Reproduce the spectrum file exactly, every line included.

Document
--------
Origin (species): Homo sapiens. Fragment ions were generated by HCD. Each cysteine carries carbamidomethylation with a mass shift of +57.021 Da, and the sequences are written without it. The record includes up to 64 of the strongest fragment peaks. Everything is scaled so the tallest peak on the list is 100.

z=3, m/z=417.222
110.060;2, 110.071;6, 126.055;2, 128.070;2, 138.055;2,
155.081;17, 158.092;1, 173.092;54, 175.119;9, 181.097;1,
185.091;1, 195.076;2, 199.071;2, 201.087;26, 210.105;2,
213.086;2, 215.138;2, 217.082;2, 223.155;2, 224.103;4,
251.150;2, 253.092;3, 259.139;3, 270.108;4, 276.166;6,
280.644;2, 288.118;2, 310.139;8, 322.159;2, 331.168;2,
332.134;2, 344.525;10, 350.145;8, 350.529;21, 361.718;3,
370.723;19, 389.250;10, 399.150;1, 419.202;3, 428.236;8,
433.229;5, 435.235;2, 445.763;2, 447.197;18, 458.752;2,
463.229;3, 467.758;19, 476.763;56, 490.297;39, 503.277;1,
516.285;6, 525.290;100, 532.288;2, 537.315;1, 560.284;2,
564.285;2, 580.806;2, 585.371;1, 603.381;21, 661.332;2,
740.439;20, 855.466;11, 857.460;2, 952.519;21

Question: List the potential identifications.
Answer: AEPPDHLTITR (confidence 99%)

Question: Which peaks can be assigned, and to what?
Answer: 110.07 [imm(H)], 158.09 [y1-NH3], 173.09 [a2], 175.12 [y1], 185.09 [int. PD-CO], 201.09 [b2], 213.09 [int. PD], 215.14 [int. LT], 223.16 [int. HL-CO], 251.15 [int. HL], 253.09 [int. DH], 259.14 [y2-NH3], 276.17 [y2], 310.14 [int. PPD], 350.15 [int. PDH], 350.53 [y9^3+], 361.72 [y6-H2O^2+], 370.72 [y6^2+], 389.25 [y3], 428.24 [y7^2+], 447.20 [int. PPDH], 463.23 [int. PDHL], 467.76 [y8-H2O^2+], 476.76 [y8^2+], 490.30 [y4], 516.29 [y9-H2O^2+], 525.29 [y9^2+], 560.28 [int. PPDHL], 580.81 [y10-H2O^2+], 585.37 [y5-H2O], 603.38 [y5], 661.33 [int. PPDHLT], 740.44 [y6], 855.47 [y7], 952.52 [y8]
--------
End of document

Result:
Origin (species): Homo sapiens. Fragment ions were generated by HCD. Each cysteine carries carbamidomethylation with a mass shift of +57.021 Da, and the sequences are written without it. The record includes up to 64 of the strongest fragment peaks. Everything is scaled so the tallest peak on the list is 100.

z=3, m/z=417.222
110.060;2, 110.071;6, 126.055;2, 128.070;2, 138.055;2,
155.081;17, 158.092;1, 173.092;54, 175.119;9, 181.097;1,
185.091;1, 195.076;2, 199.071;2, 201.087;26, 210.105;2,
213.086;2, 215.138;2, 217.082;2, 223.155;2, 224.103;4,
251.150;2, 253.092;3, 259.139;3, 270.108;4, 276.166;6,
280.644;2, 288.118;2, 310.139;8, 322.159;2, 331.168;2,
332.134;2, 344.525;10, 350.145;8, 350.529;21, 361.718;3,
370.723;19, 389.250;10, 399.150;1, 419.202;3, 428.236;8,
433.229;5, 435.235;2, 445.763;2, 447.197;18, 458.752;2,
463.229;3, 467.758;19, 476.763;56, 490.297;39, 503.277;1,
516.285;6, 525.290;100, 532.288;2, 537.315;1, 560.284;2,
564.285;2, 580.806;2, 585.371;1, 603.381;21, 661.332;2,
740.439;20, 855.466;11, 857.460;2, 952.519;21

Question: List the potential identifications.
Answer: AEPPDHLTITR (confidence 99%)

Question: Which peaks can be assigned, and to what?
Answer: 110.07 [imm(H)], 158.09 [y1-NH3], 173.09 [a2], 175.12 [y1], 185.09 [int. PD-CO], 201.09 [b2], 213.09 [int. PD], 215.14 [int. LT], 223.16 [int. HL-CO], 251.15 [int. HL], 253.09 [int. DH], 259.14 [y2-NH3], 276.17 [y2], 310.14 [int. PPD], 350.15 [int. PDH], 350.53 [y9^3+], 361.72 [y6-H2O^2+], 370.72 [y6^2+], 389.25 [y3], 428.24 [y7^2+], 447.20 [int. PPDH], 463.23 [int. PDHL], 467.76 [y8-H2O^2+], 476.76 [y8^2+], 490.30 [y4], 516.29 [y9-H2O^2+], 525.29 [y9^2+], 560.28 [int. PPDHL], 580.81 [y10-H2O^2+], 585.37 [y5-H2O], 603.38 [y5], 661.33 [int. PPDHLT], 740.44 [y6], 855.47 [y7], 952.52 [y8]